The one weakness of that scheme is that if your computer and your backup hard drive suddenly disappear, you only have the files that have been saved to the cloud. You can augment that by paying a cloud backup service to upload all the content from your computer onto their servers, so even if you lose both your computer and your external hard drive, you still have a backup at the ready.

Screen Shot 2013-12-24 at 2.20.44 PMMy top two choices are Backblaze and CrashPlan, which both come with their own benefits and drawbacks. I find Backblaze’s app for the Mac to be less resource-intensive, though CrashPlan’s service comes with a number of power-user benefits, like allowing other people to back up to your computer, and the ability to pay extra and “seed” your backup by mailing in a hard drive with all your data on it.

Depending on internet connection speeds, and how much data you have to back up, it could take a while to get things up to the cloud. For me, it recently took about a month to move 190 GB from my MacBook to Backblaze’s cloud on a not-particularly-speedy connection.

The services do come with some drawbacks, of course. First and foremost, you’re going to be tying up your internet connection to sync files to the cloud from time to time. Second, while cloud backup services aren’t expensive, you may not want to spend $50–60 a year on backing up your computer.

Still, when it comes to seamless peace of mind, you can’t beat a cloud backup service, in my experience.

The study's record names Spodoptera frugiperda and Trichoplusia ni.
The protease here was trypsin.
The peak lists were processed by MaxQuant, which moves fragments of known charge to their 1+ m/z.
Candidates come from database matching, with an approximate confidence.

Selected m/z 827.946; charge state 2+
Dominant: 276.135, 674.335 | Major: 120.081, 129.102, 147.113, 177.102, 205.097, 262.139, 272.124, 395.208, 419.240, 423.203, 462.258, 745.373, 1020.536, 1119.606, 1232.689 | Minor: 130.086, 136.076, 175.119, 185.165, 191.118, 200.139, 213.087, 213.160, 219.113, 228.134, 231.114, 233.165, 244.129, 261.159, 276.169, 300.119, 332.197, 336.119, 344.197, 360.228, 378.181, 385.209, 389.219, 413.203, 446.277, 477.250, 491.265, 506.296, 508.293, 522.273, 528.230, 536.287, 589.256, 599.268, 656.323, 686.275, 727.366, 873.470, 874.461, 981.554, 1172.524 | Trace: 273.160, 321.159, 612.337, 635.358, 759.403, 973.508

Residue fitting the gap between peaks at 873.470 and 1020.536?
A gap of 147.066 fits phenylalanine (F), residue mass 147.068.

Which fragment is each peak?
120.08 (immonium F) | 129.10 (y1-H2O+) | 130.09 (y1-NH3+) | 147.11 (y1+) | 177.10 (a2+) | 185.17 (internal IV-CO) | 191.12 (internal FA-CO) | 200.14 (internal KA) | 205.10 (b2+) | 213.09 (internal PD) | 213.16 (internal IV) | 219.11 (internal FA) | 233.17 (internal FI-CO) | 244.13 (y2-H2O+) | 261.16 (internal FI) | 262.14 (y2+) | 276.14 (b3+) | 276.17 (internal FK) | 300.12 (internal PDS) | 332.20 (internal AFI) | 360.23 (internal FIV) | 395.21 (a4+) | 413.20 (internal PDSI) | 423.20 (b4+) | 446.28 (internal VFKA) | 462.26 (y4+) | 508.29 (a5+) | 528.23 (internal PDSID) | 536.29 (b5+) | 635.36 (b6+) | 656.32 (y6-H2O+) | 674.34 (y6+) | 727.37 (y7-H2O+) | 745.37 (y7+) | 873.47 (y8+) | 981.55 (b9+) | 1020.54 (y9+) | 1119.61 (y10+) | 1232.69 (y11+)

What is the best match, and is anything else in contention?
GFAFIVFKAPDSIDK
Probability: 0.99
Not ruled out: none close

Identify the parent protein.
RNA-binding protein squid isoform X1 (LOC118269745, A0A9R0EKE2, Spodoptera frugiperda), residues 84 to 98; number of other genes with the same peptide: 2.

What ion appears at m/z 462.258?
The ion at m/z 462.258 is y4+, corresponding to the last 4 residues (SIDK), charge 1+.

Bonus: Use Amazon Glacier to keep old files on ice

sponsor-aws-300x111While it’s not often discussed, Amazon Web Services’s Glacier service is a great way to build a storage system for files that you don’t want to keep on your hard drive, but don’t want to part ways with just yet.

It’ll cost you a penny per gigabyte to store your data with Glacier, and it’ll be saved in the AWS cloud in a way that’s designed to provide more than an average of 99.99 percent durability over a year.

There’s one catch: Amazon says Glacier isn’t designed for frequent withdrawals of information, so they’ll charge you if you pull out more than 1 percent of the data you’ve stored on Amazon’s servers in a given month. (Pulling the same file multiple times counts for each withdrawal.)

I find that Glacier is best in situations where you’d otherwise just end up deleting a file outright. It’s fairly inexpensive, and means that you won’t have to throw out that bunch of home video clips you might want to have in a few years.

If you’re interested in giving Glacier a try, check out Lifehacker’s guide on how to get started. Some of the tips are best for people looking to use Glacier like other backup services, but it’s a good starting point if you just want to use it as digital cold storage.

So, there you have it: a quick guide to fulfilling your New Year’s resolution of building a backup system. Are there any tips you didn’t see but make your workflow? Let us know in the comments. And be sure to check back for further installments in our New Year’s Tech Resolution series, including how to get to inbox zero, and learning to code.